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Gregor Strasser (May 31, 1892 - June 30, 1934) was a politician of the German Nazi Party (NSDAP). He was murdered in Berlin during the Night of the Long Knives.
Background, training, and military service
Gregor Strasser and his younger brother Otto were born into the family of a Catholic judicial officer who lived in the Upper Bavarian market town of Geisenfeld. He attended grammar school and after his final examinations served his apprenticeship as a druggist in the Lower Bavarian village of Frontenhausen from 1910 until 1914. In 1914 he began to study pharmacy at Ludwig Maximilians University of Munich, which he suspended in the same year to enlist as a volunteer in the German Imperial Army. Strasser took part in World War I, rising to the rank of First Lieutenant, and was decorated with the Iron Cross, First and Second Class.
In 1918 he continued his interrupted studies at Friedrich-Alexander-University, Erlangen-Nuremberg and in 1919 he joined the rightist Freikorps of Franz Ritter von Epp (1868-1946) together with his brother Otto. Also in 1919 he passed his state examination successfully, and in 1920 started work as an apothecary in Landshut. He also established and commanded Sturmbataillon Niederbayern (English: Storm battalion Lower Bavaria). Young Heinrich Himmler served as his adjutant. In the middle of March 1920 Strasser's Freikorps was ready for participitation in the failed Kapp Putsch. At the same time his brother Otto commanded a socialist Rote Hundertschaft (Red Group of a Hundred) to battle against this right wing "reactionary" coup d'état.
Career in the early NSDAP
Soon Gregor Strasser was leading a völkischer Wehrverband ("ethnic defense union"), one of several such nationalist paramilitary groups. They joined forces with the NSDAP (Nazi Party) in 1921, which had been founded in Munich one year earlier. In November 1923 he took an active part in the miscarried Beer Hall Putsch. In a special part of the high treason trial against Adolf Hitler, Strasser was sentenced to one and a half years of Festungshaft (confinement in a fortress, which was regarded as an honorable detention in the German Empire) in Landsberg Prison by Volksgericht München I in April 1924. After few weeks Strasser was released because he had been elected a member of Bavarian Landtag for the Nazi-associated Völkischer Block on May 4, 1924. On December 7, 1924 he attained a seat in 3. Reichstag of Weimar Republic. He had run for the Deutschvölkische Freiheitspartei (German Folkish Freedom Party), which served as substitute organization for the NSDAP (which had been banned temporarily from November 1923 until February 1925). Strasser kept this position until December 1932.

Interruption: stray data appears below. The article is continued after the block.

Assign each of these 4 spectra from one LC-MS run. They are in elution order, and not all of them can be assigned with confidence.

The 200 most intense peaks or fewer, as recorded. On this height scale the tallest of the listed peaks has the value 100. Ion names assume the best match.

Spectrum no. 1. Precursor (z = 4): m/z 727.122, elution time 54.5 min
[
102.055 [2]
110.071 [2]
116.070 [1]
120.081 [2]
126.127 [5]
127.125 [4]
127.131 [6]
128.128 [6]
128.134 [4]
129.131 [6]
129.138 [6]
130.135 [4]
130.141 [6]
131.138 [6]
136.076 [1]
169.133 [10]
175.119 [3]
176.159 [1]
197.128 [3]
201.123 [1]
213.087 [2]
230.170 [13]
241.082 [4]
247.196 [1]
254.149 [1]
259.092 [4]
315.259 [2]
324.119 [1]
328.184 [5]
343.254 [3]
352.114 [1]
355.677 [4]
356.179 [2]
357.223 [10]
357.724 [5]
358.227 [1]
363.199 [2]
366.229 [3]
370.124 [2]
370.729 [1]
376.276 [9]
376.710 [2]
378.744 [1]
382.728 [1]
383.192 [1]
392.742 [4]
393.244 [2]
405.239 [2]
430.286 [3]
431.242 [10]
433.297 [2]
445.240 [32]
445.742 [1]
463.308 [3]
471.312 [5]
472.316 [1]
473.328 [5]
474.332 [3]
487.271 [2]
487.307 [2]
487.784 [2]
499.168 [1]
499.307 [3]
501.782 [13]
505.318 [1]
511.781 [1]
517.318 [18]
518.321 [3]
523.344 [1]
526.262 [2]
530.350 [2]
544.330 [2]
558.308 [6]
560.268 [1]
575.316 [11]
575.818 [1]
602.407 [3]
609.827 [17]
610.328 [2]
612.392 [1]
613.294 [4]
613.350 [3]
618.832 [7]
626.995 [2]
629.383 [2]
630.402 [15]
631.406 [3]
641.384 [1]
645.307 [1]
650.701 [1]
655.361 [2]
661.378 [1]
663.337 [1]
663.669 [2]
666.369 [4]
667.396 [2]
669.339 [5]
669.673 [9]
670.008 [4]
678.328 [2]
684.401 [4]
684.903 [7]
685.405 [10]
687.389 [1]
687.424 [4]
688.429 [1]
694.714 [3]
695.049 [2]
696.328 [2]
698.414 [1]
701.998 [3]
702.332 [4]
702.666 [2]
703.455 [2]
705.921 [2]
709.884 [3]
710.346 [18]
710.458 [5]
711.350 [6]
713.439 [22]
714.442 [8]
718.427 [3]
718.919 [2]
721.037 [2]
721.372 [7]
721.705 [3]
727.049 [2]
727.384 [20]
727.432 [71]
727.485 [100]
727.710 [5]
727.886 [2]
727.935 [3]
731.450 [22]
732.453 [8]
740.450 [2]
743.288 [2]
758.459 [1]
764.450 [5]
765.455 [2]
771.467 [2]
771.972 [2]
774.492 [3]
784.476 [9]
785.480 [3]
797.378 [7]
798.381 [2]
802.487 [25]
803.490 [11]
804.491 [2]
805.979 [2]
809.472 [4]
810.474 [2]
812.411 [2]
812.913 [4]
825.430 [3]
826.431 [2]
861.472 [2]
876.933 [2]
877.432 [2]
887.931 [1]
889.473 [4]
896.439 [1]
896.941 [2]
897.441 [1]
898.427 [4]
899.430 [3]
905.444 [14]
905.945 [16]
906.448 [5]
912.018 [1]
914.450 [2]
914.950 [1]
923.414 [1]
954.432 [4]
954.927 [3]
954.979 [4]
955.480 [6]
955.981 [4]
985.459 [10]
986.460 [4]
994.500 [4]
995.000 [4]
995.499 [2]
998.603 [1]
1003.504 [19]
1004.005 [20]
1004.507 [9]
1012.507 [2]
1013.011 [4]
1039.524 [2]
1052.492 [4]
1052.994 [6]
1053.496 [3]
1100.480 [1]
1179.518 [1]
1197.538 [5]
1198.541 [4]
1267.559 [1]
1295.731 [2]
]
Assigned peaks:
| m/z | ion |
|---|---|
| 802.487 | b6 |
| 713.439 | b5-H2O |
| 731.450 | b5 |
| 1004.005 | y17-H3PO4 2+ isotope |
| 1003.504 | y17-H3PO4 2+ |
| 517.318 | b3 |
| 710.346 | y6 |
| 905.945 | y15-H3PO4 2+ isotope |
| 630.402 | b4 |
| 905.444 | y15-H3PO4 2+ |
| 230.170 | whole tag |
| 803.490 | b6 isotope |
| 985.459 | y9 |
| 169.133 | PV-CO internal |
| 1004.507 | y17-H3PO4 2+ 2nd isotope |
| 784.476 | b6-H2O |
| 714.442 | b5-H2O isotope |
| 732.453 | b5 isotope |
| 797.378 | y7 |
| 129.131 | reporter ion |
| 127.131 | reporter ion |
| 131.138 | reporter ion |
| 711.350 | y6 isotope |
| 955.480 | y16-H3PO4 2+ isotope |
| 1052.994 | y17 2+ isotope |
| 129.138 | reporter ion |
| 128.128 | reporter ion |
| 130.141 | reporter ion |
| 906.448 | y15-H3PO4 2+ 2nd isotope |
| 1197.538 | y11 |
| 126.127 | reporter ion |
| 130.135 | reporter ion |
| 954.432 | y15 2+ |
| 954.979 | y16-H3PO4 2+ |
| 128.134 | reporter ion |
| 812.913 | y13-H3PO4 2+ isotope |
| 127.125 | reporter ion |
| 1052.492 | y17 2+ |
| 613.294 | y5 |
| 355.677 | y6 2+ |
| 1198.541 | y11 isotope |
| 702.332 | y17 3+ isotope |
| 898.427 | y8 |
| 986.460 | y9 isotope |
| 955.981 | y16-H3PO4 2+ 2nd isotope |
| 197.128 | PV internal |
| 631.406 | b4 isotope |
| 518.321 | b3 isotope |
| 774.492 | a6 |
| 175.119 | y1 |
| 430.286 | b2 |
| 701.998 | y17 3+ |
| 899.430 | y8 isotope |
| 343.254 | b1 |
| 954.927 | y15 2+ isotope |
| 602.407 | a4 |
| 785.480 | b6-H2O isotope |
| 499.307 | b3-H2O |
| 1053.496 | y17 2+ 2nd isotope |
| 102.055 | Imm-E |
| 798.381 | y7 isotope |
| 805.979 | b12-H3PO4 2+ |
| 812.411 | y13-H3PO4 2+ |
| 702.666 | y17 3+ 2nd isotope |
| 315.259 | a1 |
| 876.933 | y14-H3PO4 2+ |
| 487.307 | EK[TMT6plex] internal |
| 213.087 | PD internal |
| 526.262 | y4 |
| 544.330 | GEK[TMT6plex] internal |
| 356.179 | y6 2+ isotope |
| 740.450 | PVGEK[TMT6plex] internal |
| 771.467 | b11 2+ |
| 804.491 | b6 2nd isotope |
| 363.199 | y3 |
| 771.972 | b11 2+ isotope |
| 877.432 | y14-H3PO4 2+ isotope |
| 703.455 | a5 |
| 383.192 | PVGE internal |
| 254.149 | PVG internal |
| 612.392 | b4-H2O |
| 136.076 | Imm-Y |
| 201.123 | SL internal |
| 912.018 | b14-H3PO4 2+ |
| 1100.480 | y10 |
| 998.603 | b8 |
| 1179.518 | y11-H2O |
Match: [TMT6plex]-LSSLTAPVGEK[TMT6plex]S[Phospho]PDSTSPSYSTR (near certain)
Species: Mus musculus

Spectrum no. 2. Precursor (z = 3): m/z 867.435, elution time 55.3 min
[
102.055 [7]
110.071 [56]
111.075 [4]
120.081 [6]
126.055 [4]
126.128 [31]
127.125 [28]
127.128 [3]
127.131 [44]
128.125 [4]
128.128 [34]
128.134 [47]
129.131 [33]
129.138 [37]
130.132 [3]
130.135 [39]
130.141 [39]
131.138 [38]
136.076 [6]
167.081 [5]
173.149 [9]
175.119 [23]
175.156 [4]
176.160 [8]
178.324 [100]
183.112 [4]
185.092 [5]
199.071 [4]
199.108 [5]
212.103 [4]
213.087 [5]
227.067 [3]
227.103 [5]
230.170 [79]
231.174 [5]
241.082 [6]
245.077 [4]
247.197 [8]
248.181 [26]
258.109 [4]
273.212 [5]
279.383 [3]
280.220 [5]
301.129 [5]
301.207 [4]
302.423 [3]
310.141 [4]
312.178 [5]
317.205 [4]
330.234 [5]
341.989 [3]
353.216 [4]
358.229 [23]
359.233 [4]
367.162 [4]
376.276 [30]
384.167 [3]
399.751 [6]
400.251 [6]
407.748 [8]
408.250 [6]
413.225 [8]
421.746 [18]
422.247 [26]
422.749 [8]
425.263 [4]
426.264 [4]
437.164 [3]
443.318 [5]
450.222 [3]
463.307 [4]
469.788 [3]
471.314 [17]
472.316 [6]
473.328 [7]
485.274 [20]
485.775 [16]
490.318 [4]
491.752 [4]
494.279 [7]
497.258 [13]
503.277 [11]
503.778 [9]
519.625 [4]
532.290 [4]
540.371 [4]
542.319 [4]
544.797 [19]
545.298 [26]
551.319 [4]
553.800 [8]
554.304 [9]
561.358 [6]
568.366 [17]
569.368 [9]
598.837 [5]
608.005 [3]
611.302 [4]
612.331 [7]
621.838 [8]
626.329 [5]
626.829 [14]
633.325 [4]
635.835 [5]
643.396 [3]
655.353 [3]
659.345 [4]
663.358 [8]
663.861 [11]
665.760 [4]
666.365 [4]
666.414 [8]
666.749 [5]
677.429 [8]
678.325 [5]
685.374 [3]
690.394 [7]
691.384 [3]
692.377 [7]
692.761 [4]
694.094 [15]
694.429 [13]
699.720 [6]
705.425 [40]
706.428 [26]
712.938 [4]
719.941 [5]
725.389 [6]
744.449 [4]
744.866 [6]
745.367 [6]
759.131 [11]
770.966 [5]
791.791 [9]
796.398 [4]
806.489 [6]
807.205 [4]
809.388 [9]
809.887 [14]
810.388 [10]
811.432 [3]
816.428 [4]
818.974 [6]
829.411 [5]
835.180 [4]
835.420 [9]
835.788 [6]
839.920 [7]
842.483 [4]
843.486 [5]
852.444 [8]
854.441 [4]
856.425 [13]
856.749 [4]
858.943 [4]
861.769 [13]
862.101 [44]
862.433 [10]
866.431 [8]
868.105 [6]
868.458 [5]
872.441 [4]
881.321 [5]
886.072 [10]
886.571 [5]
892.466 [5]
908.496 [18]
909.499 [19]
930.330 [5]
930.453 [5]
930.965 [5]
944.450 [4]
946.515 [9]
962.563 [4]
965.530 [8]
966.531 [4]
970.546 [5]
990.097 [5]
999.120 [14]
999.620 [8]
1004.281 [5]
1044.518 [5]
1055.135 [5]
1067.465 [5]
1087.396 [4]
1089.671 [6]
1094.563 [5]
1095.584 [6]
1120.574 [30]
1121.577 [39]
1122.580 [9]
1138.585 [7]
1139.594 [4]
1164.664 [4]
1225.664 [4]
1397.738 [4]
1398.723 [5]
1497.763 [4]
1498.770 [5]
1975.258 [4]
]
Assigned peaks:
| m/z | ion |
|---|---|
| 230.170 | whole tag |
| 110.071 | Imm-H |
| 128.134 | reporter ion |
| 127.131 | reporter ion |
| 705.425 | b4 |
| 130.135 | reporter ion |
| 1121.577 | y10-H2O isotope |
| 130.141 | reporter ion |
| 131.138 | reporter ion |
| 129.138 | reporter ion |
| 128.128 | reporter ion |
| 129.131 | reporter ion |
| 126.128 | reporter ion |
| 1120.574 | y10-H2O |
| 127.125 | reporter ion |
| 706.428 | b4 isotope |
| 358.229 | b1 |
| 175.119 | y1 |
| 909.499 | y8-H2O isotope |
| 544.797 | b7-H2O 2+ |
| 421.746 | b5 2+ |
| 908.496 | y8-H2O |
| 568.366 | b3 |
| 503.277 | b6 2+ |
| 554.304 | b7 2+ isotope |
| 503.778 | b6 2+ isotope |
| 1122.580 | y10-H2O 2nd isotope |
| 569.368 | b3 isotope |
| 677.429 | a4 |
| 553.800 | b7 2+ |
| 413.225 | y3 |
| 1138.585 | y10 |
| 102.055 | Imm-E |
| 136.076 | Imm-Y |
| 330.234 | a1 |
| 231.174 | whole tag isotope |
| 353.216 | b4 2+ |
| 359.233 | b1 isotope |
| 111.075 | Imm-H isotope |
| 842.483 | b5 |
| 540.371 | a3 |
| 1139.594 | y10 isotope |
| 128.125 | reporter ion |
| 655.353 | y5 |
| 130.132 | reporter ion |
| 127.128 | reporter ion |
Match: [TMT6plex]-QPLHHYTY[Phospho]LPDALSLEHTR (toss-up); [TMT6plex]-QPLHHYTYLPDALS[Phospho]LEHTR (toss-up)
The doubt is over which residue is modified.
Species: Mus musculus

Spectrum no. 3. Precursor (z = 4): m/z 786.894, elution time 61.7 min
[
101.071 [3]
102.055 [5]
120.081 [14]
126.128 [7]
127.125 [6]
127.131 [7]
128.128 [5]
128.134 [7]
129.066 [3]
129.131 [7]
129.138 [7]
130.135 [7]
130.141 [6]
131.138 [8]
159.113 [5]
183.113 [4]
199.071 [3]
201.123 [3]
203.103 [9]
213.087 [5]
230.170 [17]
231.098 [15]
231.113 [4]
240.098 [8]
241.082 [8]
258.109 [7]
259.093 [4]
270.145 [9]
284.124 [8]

After the official refoundation of the NSDAP by Adolf Hitler in the Munich Bürgerbräukeller on February 26, 1925 Strasser became the first Gauleiter of Lower Bavaria/Upper Palatinate and, after the partition of this Gau, Lower Bavarian Gauleiter from October 1, 1928 until 1929. From June 30, 1926 until early 1928 he was NSDAP Reichspropagandaleiter (NSDAP Reich Leader for Propaganda) and from January 1928 until December 1932 he was the Nazi Reichsorganisationsleiter (Reich Organization Leader). Gregor Strasser reorganized the whole NSDAP structure, both in its regional formation and its vertical management hierarchy. The Nazi Party became a strictly centralist organization with the party's own control machinery and high propaganda capability. Strasser's ideas for restructuring the Nazi Reich Organization Leadership had been carried into effect by service regulations called Politische Organisation - P.O. - (Political Organization - P.O.) of the NSDAP on July 15, 1932.